(V) Commander Antoine de Reilhe (2) McNair, son of Antoine de Reilhe (1) and Elvina (Johnson) McNair, was born in New Orleans, Louisiana, September 15, 1839. He was educated in St. Louis, and was appointed from Missouri, September 22, 1856, to acting midshipman at the United States Naval Academy at Annapolis, from which he was graduated, class of 1860. During the years at the academy he saw active service in the sloop of war "Preble" in 1857, and on the "Plymouth" in 1859. On June 15, 1860, after his graduation, he was assigned to the sloop of war "Seminole," ranking as midshipman. He was attached to the South Atlantic squadron, the "Seminole" cruising in Brazilian and other South American waters until 1861, when she was ordered north and assigned, July 4, 1861, to the squadron blockading Charleston harbor, when he was on boat patrol duty at night. Then he was in service in the Potomac, clearing the river banks of Confederate batteries. Lieutenant McNair saw a great deal of dangerous service in the boat expeditions, and ship actions on the Potomac river. He had command of a division of launches for night patrol on the Potomac from Mt. Vernon to Indianhead, for stopping contraband of war. At Mathias Point, Evansport battery and Freestone Point battery, the "Seminole" was hotly engaged, losing a mast. He was present on board of the "Seminole" at the battle of Port Royal, South Carolina; in Dupont's victory of November 7, 1861, he was slightly wounded in the head and hand. He was in the expedition to Fernandina and Jacksonville, Florida; present in the attack on Hampton Roads by the "Merrimac," and consorts; present in the attack on Sewell's Point, the destruction of "Merrimac," and the capture of Norfolk. He had been promoted master, on September 19, 1861; lieutenant, July, 1862, and assigned to the sloop of war "Powhatan," immediately after, and sent to Charleston, where he was wounded at the capture of the Morris Island naval battery, July 16, 1862; served in the naval battery on Morris Island, and so participated in the siege of Charleston; was engaged the same year in the night attack on Fort Sumter by the boats of the fleet; was present at Dupont's attack with the ironclads on Fort Sumter and the defences of Charleston harbor, April 1863. From June to August, 1864, he commanded the United States steamer "Gemsbok" in West Indian waters, which he brought to the United States waters at New York, after which he returned to his old ship, the "Powhatan," then to the frigate "New Ironsides," during which time he was engaged in the first battle of Fort Fisher, North Carolina, December 24 and 25, 1864, and at the subsequent capture of the fort and the defences of the Cape Fear river, January 13-14-15, 1865, and was slightly wounded there. He was engaged with the Confederate rams on the James river and at the surrender of Richmond. He also served on board the United States steamer "Chicopee," Atlantic Squadron, in 1865-66, principally in support of the Freedman's Bureau on the coast of North Carolina and South Carolina. He was instructor at the United States Naval Academy in 1866-67, then returned to sea service on the frigates "Minnesota," "Contocook," and "Franklin." In 1871 he was inspector of supplies at the Norfolk navy yard. On October 26, 1872, he was retired on account of injuries received in the line of duty in 1868 on board the "Contocook" in the West Indies. By act of congress passed 1906, he was advanced to the rank of commander, for faithful and gallant service during the war of the rebellion.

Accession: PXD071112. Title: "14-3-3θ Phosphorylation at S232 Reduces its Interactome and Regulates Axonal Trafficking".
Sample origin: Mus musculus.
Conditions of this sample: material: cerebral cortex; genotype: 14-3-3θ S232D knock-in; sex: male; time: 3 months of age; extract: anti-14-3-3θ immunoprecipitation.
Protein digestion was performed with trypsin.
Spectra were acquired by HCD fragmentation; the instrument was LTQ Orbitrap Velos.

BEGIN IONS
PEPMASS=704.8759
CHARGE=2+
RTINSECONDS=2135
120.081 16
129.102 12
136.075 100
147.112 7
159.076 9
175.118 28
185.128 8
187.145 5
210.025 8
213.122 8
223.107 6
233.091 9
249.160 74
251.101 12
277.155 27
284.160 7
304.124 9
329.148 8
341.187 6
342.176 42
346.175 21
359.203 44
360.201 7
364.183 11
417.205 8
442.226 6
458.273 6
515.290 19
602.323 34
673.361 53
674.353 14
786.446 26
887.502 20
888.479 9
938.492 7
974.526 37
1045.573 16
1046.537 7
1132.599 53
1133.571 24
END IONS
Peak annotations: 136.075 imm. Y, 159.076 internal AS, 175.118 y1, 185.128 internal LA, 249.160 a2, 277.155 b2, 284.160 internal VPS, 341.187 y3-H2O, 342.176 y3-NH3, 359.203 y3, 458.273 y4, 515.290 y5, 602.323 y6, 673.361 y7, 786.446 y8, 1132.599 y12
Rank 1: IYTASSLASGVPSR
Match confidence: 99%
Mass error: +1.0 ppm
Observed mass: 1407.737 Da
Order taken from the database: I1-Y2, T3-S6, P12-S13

After his retirement from active service in the navy in 1872, he spent four years as a graduate student at Harvard University. In 1871 he located at Saratoga Springs, New York, where he continues his residence at the present (1910), and served fifteen years on the board of education. He is a companion of Pennsylvania Commandery, Military Order of the Loyal Legion; member of Luther M. Wheeler Post No. 92, Grand Army of the Republic of Saratoga Springs; of Beta Theta Pi, Eta Chapter, also of the Signet of Harvard, and is a Mason; also an honorary member of the Society of the Army of the Potomac.

He married, December 13, 1871, Frances, daughter of Benedict Clark, of Saratoga Springs. Children:

  1. Frederick Park, born October 27, 1872; was cadet for two years at West Point, class of 1898; enlisted with Second New York Infantry in Spanish-American War; died of fever, October 18, 1898; promoted while on death-bed to second lieutenant.
  2. Jessie, wife of Adrian W. Mather, of Albany, now of Rochester, New York, who served in Tenth Battalion, New York Infantry in Spanish-American war, as captain, was colonel on Governor Roosevelt's staff, and is now on General Rowe's staff as captain.
  3. Alexander, born 1876, died September 25, 1881.